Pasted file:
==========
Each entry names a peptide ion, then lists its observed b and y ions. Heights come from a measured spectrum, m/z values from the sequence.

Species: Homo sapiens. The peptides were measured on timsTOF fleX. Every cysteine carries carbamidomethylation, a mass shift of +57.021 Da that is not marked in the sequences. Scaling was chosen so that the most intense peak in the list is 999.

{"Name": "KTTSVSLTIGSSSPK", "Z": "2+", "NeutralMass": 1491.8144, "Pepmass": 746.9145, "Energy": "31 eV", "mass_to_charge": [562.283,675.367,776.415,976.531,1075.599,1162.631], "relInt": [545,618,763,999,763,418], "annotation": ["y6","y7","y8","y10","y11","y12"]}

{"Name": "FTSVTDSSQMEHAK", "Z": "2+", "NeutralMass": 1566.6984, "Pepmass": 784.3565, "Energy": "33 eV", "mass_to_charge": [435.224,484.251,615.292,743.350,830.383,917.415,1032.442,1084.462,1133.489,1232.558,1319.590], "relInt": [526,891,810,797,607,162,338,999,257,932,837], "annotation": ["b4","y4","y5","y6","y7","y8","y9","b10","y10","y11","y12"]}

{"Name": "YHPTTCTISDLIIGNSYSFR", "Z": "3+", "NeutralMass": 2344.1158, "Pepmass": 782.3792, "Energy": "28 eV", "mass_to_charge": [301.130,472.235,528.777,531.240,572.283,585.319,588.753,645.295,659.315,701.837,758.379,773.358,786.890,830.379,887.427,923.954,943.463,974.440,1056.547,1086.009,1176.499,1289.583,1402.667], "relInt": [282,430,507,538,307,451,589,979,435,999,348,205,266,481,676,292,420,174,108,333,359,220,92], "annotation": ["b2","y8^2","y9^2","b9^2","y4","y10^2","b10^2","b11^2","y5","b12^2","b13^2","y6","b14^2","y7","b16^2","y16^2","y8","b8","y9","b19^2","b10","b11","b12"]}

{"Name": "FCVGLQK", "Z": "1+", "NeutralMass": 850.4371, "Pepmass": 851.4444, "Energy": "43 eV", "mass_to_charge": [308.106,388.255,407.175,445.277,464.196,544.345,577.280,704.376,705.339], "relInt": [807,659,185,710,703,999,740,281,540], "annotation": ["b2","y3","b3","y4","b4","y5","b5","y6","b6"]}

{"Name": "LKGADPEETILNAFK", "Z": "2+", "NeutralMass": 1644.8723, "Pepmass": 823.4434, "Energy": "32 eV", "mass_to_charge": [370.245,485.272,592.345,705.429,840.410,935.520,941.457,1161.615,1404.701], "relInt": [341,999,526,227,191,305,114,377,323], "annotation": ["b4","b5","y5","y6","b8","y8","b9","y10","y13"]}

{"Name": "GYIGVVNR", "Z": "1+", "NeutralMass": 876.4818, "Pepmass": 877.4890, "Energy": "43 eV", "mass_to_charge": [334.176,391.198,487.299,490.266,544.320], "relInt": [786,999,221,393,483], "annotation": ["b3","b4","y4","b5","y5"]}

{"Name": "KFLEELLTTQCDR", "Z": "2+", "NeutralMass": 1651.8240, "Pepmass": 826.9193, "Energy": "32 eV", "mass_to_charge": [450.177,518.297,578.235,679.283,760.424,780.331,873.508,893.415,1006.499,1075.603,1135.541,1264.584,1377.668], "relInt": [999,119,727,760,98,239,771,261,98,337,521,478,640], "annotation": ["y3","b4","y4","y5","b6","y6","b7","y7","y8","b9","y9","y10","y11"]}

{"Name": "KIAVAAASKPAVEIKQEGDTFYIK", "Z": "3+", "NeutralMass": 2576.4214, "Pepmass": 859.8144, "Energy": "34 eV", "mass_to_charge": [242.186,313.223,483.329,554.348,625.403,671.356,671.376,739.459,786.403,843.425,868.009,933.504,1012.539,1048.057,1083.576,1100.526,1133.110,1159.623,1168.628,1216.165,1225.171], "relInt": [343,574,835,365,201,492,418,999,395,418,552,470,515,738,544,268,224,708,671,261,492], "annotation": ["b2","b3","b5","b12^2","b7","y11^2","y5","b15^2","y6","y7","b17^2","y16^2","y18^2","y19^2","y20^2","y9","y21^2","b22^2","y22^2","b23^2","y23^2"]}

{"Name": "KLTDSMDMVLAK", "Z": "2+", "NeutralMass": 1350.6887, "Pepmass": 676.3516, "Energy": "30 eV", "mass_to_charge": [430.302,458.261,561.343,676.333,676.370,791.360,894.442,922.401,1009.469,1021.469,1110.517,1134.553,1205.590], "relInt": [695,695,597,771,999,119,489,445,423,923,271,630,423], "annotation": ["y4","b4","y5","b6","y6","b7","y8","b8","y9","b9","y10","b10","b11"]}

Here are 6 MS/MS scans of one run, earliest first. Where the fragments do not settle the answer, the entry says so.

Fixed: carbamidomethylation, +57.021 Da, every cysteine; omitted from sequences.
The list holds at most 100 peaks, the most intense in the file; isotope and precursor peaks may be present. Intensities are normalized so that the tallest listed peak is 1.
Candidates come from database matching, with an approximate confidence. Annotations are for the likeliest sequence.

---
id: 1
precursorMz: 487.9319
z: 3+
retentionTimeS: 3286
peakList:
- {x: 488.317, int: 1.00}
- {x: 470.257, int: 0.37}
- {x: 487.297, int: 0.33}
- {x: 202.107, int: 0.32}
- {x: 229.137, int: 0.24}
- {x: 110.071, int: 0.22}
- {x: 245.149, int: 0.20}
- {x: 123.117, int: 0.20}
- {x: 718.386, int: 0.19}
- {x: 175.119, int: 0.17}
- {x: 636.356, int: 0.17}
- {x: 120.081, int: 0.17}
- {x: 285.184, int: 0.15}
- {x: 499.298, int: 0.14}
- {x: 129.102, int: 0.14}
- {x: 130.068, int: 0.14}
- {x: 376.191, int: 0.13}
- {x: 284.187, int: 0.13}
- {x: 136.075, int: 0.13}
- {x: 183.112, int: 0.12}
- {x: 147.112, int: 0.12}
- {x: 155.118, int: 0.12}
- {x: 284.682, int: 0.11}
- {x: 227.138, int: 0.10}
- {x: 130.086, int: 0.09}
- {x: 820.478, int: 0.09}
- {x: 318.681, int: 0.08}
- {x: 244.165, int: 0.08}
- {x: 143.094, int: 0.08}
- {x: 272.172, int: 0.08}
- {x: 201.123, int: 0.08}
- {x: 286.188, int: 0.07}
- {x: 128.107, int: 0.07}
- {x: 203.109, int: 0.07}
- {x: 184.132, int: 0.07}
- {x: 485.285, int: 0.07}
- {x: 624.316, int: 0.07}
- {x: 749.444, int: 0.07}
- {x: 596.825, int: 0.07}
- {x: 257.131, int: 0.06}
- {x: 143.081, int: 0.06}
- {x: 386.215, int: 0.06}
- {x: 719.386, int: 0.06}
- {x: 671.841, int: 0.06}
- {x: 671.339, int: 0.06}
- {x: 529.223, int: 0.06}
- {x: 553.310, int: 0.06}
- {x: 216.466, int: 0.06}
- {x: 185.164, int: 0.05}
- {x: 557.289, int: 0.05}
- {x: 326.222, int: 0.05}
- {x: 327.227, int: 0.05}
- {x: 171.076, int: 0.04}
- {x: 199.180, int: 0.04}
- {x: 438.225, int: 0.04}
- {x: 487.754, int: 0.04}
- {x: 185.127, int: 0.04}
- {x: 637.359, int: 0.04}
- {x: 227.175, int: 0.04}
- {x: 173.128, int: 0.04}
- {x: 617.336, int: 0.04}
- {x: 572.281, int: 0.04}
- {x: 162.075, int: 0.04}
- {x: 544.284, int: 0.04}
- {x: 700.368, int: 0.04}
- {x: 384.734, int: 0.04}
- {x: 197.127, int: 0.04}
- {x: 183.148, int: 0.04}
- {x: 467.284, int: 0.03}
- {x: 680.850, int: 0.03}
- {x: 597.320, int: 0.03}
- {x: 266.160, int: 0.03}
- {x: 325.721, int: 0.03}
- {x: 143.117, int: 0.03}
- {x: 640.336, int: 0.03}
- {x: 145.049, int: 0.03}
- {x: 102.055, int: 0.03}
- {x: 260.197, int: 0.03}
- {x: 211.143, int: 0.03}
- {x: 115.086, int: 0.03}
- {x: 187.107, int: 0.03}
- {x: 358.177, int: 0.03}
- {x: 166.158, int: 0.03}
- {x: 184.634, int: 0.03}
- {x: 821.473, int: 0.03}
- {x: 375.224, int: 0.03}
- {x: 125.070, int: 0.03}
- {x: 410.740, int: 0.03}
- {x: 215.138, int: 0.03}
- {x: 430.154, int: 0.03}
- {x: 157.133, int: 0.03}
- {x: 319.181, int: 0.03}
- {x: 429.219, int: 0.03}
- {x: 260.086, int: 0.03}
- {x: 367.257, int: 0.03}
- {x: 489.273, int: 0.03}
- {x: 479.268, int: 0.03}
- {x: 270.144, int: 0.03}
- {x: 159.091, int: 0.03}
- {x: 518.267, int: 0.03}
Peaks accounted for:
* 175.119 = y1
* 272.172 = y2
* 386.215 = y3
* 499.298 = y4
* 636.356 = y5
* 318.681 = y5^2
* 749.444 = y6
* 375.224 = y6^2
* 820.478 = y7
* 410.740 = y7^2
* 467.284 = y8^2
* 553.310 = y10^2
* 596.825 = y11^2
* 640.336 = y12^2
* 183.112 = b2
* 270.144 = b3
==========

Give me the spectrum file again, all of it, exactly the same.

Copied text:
Each entry names a peptide ion, then lists its observed b and y ions. Heights come from a measured spectrum, m/z values from the sequence.

Species: Homo sapiens. The peptides were measured on timsTOF fleX. Every cysteine carries carbamidomethylation, a mass shift of +57.021 Da that is not marked in the sequences. Scaling was chosen so that the most intense peak in the list is 999.

{"Name": "KTTSVSLTIGSSSPK", "Z": "2+", "NeutralMass": 1491.8144, "Pepmass": 746.9145, "Energy": "31 eV", "mass_to_charge": [562.283,675.367,776.415,976.531,1075.599,1162.631], "relInt": [545,618,763,999,763,418], "annotation": ["y6","y7","y8","y10","y11","y12"]}

{"Name": "FTSVTDSSQMEHAK", "Z": "2+", "NeutralMass": 1566.6984, "Pepmass": 784.3565, "Energy": "33 eV", "mass_to_charge": [435.224,484.251,615.292,743.350,830.383,917.415,1032.442,1084.462,1133.489,1232.558,1319.590], "relInt": [526,891,810,797,607,162,338,999,257,932,837], "annotation": ["b4","y4","y5","y6","y7","y8","y9","b10","y10","y11","y12"]}

{"Name": "YHPTTCTISDLIIGNSYSFR", "Z": "3+", "NeutralMass": 2344.1158, "Pepmass": 782.3792, "Energy": "28 eV", "mass_to_charge": [301.130,472.235,528.777,531.240,572.283,585.319,588.753,645.295,659.315,701.837,758.379,773.358,786.890,830.379,887.427,923.954,943.463,974.440,1056.547,1086.009,1176.499,1289.583,1402.667], "relInt": [282,430,507,538,307,451,589,979,435,999,348,205,266,481,676,292,420,174,108,333,359,220,92], "annotation": ["b2","y8^2","y9^2","b9^2","y4","y10^2","b10^2","b11^2","y5","b12^2","b13^2","y6","b14^2","y7","b16^2","y16^2","y8","b8","y9","b19^2","b10","b11","b12"]}

{"Name": "FCVGLQK", "Z": "1+", "NeutralMass": 850.4371, "Pepmass": 851.4444, "Energy": "43 eV", "mass_to_charge": [308.106,388.255,407.175,445.277,464.196,544.345,577.280,704.376,705.339], "relInt": [807,659,185,710,703,999,740,281,540], "annotation": ["b2","y3","b3","y4","b4","y5","b5","y6","b6"]}

{"Name": "LKGADPEETILNAFK", "Z": "2+", "NeutralMass": 1644.8723, "Pepmass": 823.4434, "Energy": "32 eV", "mass_to_charge": [370.245,485.272,592.345,705.429,840.410,935.520,941.457,1161.615,1404.701], "relInt": [341,999,526,227,191,305,114,377,323], "annotation": ["b4","b5","y5","y6","b8","y8","b9","y10","y13"]}

{"Name": "GYIGVVNR", "Z": "1+", "NeutralMass": 876.4818, "Pepmass": 877.4890, "Energy": "43 eV", "mass_to_charge": [334.176,391.198,487.299,490.266,544.320], "relInt": [786,999,221,393,483], "annotation": ["b3","b4","y4","b5","y5"]}

{"Name": "KFLEELLTTQCDR", "Z": "2+", "NeutralMass": 1651.8240, "Pepmass": 826.9193, "Energy": "32 eV", "mass_to_charge": [450.177,518.297,578.235,679.283,760.424,780.331,873.508,893.415,1006.499,1075.603,1135.541,1264.584,1377.668], "relInt": [999,119,727,760,98,239,771,261,98,337,521,478,640], "annotation": ["y3","b4","y4","y5","b6","y6","b7","y7","y8","b9","y9","y10","y11"]}

{"Name": "KIAVAAASKPAVEIKQEGDTFYIK", "Z": "3+", "NeutralMass": 2576.4214, "Pepmass": 859.8144, "Energy": "34 eV", "mass_to_charge": [242.186,313.223,483.329,554.348,625.403,671.356,671.376,739.459,786.403,843.425,868.009,933.504,1012.539,1048.057,1083.576,1100.526,1133.110,1159.623,1168.628,1216.165,1225.171], "relInt": [343,574,835,365,201,492,418,999,395,418,552,470,515,738,544,268,224,708,671,261,492], "annotation": ["b2","b3","b5","b12^2","b7","y11^2","y5","b15^2","y6","y7","b17^2","y16^2","y18^2","y19^2","y20^2","y9","y21^2","b22^2","y22^2","b23^2","y23^2"]}

{"Name": "KLTDSMDMVLAK", "Z": "2+", "NeutralMass": 1350.6887, "Pepmass": 676.3516, "Energy": "30 eV", "mass_to_charge": [430.302,458.261,561.343,676.333,676.370,791.360,894.442,922.401,1009.469,1021.469,1110.517,1134.553,1205.590], "relInt": [695,695,597,771,999,119,489,445,423,923,271,630,423], "annotation": ["y4","b4","y5","b6","y6","b7","y8","b8","y9","b9","y10","b10","b11"]}

Here are 6 MS/MS scans of one run, earliest first. Where the fragments do not settle the answer, the entry says so.

Fixed: carbamidomethylation, +57.021 Da, every cysteine; omitted from sequences.
The list holds at most 100 peaks, the most intense in the file; isotope and precursor peaks may be present. Intensities are normalized so that the tallest listed peak is 1.
Candidates come from database matching, with an approximate confidence. Annotations are for the likeliest sequence.

---
id: 1
precursorMz: 487.9319
z: 3+
retentionTimeS: 3286
peakList:
- {x: 488.317, int: 1.00}
- {x: 470.257, int: 0.37}
- {x: 487.297, int: 0.33}
- {x: 202.107, int: 0.32}
- {x: 229.137, int: 0.24}
- {x: 110.071, int: 0.22}
- {x: 245.149, int: 0.20}
- {x: 123.117, int: 0.20}
- {x: 718.386, int: 0.19}
- {x: 175.119, int: 0.17}
- {x: 636.356, int: 0.17}
- {x: 120.081, int: 0.17}
- {x: 285.184, int: 0.15}
- {x: 499.298, int: 0.14}
- {x: 129.102, int: 0.14}
- {x: 130.068, int: 0.14}
- {x: 376.191, int: 0.13}
- {x: 284.187, int: 0.13}
- {x: 136.075, int: 0.13}
- {x: 183.112, int: 0.12}
- {x: 147.112, int: 0.12}
- {x: 155.118, int: 0.12}
- {x: 284.682, int: 0.11}
- {x: 227.138, int: 0.10}
- {x: 130.086, int: 0.09}
- {x: 820.478, int: 0.09}
- {x: 318.681, int: 0.08}
- {x: 244.165, int: 0.08}
- {x: 143.094, int: 0.08}
- {x: 272.172, int: 0.08}
- {x: 201.123, int: 0.08}
- {x: 286.188, int: 0.07}
- {x: 128.107, int: 0.07}
- {x: 203.109, int: 0.07}
- {x: 184.132, int: 0.07}
- {x: 485.285, int: 0.07}
- {x: 624.316, int: 0.07}
- {x: 749.444, int: 0.07}
- {x: 596.825, int: 0.07}
- {x: 257.131, int: 0.06}
- {x: 143.081, int: 0.06}
- {x: 386.215, int: 0.06}
- {x: 719.386, int: 0.06}
- {x: 671.841, int: 0.06}
- {x: 671.339, int: 0.06}
- {x: 529.223, int: 0.06}
- {x: 553.310, int: 0.06}
- {x: 216.466, int: 0.06}
- {x: 185.164, int: 0.05}
- {x: 557.289, int: 0.05}
- {x: 326.222, int: 0.05}
- {x: 327.227, int: 0.05}
- {x: 171.076, int: 0.04}
- {x: 199.180, int: 0.04}
- {x: 438.225, int: 0.04}
- {x: 487.754, int: 0.04}
- {x: 185.127, int: 0.04}
- {x: 637.359, int: 0.04}
- {x: 227.175, int: 0.04}
- {x: 173.128, int: 0.04}
- {x: 617.336, int: 0.04}
- {x: 572.281, int: 0.04}
- {x: 162.075, int: 0.04}
- {x: 544.284, int: 0.04}
- {x: 700.368, int: 0.04}
- {x: 384.734, int: 0.04}
- {x: 197.127, int: 0.04}
- {x: 183.148, int: 0.04}
- {x: 467.284, int: 0.03}
- {x: 680.850, int: 0.03}
- {x: 597.320, int: 0.03}
- {x: 266.160, int: 0.03}
- {x: 325.721, int: 0.03}
- {x: 143.117, int: 0.03}
- {x: 640.336, int: 0.03}
- {x: 145.049, int: 0.03}
- {x: 102.055, int: 0.03}
- {x: 260.197, int: 0.03}
- {x: 211.143, int: 0.03}
- {x: 115.086, int: 0.03}
- {x: 187.107, int: 0.03}
- {x: 358.177, int: 0.03}
- {x: 166.158, int: 0.03}
- {x: 184.634, int: 0.03}
- {x: 821.473, int: 0.03}
- {x: 375.224, int: 0.03}
- {x: 125.070, int: 0.03}
- {x: 410.740, int: 0.03}
- {x: 215.138, int: 0.03}
- {x: 430.154, int: 0.03}
- {x: 157.133, int: 0.03}
- {x: 319.181, int: 0.03}
- {x: 429.219, int: 0.03}
- {x: 260.086, int: 0.03}
- {x: 367.257, int: 0.03}
- {x: 489.273, int: 0.03}
- {x: 479.268, int: 0.03}
- {x: 270.144, int: 0.03}
- {x: 159.091, int: 0.03}
- {x: 518.267, int: 0.03}
Peaks accounted for:
* 175.119 = y1
* 272.172 = y2
* 386.215 = y3
* 499.298 = y4
* 636.356 = y5
* 318.681 = y5^2
* 749.444 = y6
* 375.224 = y6^2
* 820.478 = y7
* 410.740 = y7^2
* 467.284 = y8^2
* 553.310 = y10^2
* 596.825 = y11^2
* 640.336 = y12^2
* 183.112 = b2
* 270.144 = b3